Dr. Greenberg agrees that Jerusalem’s heterogeneous population means “it is important to make archaeology accessible to the various groups by presenting different narratives and stories of the city.”

Mizrachi explains how important archaeology is to Israel’s collective identity. Evidence of a Jewish past inculcates a belief in the legitimacy of Israeli presence in the city today. According to such logic, they are resuming ownership of sites dated to biblical times. “It is [used as] proof that Jews resided in the city before Palestinians,” Mizrachi says.

In this way, the selective approach indicates the political, national utility of archaeology in the context of Israel’s conflict with the Palestinians.

“Archaeologists must be cognizant of the values their work is promoting, whether it is peace or a chauvinist and racist agenda,” Dr. Greenberg notes. Archaeology should be steered away from politicization by exercising neutrality. The first place where this effort needs to be made is Jerusalem.”

However, far from being neutral, the state appears to actively prohibit divergent archaeological voices that threaten to delegitimize nationalist narratives, such as Mazar’s.

Take, for instance, the story of the Palestinian-Israeli archaeologist, Abir Zayyad. Zayyad now works for Al Aqsa Mosque Museum but used to work for the Tower of David Museum in the Old City of Jerusalem. She felt the full effect of state censorship when she wrote an article in 2009, detailing how the Bible should be treated as a religious, not historical, text.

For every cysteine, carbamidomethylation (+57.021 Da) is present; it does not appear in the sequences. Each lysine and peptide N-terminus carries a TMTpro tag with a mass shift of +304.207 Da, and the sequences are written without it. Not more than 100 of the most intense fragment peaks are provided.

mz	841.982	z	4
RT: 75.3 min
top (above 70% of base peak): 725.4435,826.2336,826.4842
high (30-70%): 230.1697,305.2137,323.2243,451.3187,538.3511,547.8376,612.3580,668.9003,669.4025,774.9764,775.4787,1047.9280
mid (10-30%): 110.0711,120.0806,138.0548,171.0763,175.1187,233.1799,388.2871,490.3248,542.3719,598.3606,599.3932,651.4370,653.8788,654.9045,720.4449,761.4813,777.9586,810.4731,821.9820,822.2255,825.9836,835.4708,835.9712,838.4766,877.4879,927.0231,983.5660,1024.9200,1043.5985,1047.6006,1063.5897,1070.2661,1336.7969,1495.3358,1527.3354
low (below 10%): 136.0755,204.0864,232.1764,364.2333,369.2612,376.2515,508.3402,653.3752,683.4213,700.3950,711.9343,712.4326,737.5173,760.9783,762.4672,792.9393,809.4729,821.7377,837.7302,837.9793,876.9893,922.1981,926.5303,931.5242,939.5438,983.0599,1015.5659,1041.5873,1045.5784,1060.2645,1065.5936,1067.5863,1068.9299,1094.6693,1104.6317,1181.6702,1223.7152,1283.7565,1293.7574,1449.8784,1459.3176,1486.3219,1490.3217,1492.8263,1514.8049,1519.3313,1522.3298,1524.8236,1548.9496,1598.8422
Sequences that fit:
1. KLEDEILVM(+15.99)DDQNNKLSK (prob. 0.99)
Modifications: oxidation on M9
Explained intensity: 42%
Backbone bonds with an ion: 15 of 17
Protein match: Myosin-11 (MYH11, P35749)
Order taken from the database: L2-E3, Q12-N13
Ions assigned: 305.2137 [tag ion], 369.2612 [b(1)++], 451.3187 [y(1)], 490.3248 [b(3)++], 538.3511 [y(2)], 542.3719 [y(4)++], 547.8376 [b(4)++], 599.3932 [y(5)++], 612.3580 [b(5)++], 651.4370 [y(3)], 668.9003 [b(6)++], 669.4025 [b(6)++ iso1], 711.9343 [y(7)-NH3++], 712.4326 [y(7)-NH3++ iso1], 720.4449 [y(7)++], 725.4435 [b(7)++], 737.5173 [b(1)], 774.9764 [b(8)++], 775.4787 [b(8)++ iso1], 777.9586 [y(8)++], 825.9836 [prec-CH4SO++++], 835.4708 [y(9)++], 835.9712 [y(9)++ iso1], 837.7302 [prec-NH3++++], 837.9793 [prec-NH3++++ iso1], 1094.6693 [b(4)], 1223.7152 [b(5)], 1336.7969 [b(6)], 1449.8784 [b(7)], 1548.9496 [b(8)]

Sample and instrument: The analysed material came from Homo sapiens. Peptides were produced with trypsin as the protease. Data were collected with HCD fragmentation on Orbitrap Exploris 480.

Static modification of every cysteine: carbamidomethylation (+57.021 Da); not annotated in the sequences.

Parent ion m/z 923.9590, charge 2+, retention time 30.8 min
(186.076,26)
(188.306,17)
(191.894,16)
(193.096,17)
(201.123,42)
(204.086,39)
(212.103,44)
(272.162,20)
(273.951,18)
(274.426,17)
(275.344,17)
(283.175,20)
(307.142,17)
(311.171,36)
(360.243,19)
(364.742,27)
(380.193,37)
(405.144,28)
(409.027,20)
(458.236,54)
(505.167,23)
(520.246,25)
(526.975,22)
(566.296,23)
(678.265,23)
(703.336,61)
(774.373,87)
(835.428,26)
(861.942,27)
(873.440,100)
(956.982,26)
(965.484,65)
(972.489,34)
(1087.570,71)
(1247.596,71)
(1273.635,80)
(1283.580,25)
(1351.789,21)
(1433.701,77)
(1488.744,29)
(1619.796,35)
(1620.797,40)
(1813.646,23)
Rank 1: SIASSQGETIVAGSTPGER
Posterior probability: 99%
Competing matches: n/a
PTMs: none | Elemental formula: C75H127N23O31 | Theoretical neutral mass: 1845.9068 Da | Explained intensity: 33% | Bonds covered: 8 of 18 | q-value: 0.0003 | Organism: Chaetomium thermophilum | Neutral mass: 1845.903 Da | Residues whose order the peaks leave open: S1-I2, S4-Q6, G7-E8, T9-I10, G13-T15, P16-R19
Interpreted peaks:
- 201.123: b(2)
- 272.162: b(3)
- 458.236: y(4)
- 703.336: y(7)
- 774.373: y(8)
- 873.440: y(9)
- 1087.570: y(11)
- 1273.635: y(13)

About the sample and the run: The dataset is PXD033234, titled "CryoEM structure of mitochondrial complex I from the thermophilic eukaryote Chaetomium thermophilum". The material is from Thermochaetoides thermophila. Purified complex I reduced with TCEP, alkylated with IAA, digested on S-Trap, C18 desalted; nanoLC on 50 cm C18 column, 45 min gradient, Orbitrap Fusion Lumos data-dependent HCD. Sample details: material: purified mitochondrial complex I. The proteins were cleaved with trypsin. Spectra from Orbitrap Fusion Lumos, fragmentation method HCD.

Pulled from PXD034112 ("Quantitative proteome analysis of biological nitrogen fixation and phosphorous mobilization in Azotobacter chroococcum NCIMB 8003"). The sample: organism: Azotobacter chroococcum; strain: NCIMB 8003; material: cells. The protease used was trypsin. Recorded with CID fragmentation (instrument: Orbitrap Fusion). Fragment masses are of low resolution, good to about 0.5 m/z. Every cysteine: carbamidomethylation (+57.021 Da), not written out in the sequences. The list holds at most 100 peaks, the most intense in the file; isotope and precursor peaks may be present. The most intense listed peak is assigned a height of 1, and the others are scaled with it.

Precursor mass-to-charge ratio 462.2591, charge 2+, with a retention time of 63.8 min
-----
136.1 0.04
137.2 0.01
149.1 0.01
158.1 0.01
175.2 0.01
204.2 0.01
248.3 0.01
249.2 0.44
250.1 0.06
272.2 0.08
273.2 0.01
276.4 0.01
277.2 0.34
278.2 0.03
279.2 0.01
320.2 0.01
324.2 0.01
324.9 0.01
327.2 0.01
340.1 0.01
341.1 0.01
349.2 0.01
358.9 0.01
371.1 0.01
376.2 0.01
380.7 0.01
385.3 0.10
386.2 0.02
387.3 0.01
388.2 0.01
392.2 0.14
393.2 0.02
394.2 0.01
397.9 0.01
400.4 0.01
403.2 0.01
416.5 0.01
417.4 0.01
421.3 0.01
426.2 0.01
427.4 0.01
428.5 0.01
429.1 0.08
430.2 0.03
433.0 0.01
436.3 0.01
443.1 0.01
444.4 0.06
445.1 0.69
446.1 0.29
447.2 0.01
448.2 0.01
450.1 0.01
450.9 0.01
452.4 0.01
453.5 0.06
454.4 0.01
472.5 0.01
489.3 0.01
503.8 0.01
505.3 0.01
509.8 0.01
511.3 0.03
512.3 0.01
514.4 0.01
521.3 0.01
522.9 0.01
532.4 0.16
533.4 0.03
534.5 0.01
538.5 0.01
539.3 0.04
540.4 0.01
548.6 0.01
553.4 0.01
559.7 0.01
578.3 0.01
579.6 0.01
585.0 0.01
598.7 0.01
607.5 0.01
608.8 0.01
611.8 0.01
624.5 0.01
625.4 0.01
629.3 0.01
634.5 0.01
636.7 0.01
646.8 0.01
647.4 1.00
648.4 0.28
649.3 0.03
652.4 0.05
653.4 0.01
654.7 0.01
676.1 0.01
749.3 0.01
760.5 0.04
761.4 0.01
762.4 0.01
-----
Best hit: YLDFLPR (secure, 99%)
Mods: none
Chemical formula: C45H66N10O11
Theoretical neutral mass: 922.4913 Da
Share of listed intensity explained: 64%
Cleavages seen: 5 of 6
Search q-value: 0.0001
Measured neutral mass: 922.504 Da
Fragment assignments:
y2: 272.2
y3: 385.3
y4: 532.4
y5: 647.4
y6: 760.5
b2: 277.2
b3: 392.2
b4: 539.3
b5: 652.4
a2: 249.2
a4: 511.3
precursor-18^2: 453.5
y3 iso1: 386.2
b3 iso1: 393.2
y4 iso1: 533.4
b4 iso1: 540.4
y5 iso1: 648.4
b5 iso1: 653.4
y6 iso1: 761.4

Her piece appeared in several Arabic-language websites. She wrote in Arabic specifically to address the marginalization of Jerusalem’s Palestinians from archaeological literature, which was typically available only in Hebrew and English.

“The historical inaccuracies in the Bible have already been proven,” she wrote. “To illustrate, the cities referred to as contemporaneous to Solomon and David did not exist in the period they are said to have lived.” In her article, she argued that there was no real archaeological evidence for the existence of either figure.

Zayyad wrote that some information presented in the Tower of David Museum concerning the period of King Solomon and David was not archeologically accurate. Even some colleagues from the museum had agreed with her, in private.

The public reaction to these statements was severe.

Zayyad received hate mail and death threats; her picture and address ominously appeared on the Internet. A Hebrew-language newspaper published a lengthy, front-page article denigrating her.

She was fired from her job, in a resolution demanded by Jerusalem’s Mayor, Nir Barkat, whose municipality funds the Tower of David Museum.

Israeli archaeologists have made similar arguments but her article was more dangerous for being directed at Palestinians. “Arab people are kept in ignorance,” Zayyad said, “as well as tourists.”

In addition to Zayyad’s brush with censorship, six months ago, the Minister of Tourism, Stas Misezhnikov—who also belongs to the right-wing Yisrael Beitenu party—stated that Palestinian-Israeli guides in Jerusalem would be fired should they tell a “Palestinian story,” or any narrative that differs from the state’s official version.

But Zayyad remains hopeful. She looks forward to a day when “religion and science can be separated so archaeology will be presented in a scientific way.”